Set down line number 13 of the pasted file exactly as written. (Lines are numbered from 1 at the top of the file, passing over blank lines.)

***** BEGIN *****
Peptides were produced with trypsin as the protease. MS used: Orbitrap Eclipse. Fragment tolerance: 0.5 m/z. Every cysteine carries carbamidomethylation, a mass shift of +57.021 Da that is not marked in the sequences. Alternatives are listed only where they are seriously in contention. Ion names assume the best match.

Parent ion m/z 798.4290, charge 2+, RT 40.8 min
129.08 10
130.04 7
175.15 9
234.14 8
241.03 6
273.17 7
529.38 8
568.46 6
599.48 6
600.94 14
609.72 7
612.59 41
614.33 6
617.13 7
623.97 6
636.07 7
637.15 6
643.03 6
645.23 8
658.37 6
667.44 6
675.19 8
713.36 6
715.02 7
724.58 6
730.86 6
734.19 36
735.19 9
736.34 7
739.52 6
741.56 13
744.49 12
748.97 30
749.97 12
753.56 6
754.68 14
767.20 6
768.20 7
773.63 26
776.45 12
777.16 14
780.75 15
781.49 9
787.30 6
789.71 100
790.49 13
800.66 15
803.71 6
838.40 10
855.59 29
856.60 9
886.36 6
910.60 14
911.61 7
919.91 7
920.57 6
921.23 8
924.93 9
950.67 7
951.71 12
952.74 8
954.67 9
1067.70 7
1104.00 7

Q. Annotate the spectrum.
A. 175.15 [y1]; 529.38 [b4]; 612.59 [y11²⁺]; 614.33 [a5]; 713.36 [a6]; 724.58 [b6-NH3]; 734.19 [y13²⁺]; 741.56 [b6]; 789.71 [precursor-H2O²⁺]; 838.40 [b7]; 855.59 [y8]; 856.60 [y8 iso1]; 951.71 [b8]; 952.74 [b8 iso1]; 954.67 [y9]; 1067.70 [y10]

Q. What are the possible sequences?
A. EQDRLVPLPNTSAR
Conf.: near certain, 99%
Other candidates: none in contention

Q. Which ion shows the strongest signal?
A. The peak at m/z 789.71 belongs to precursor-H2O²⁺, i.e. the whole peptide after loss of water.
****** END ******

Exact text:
609.72 7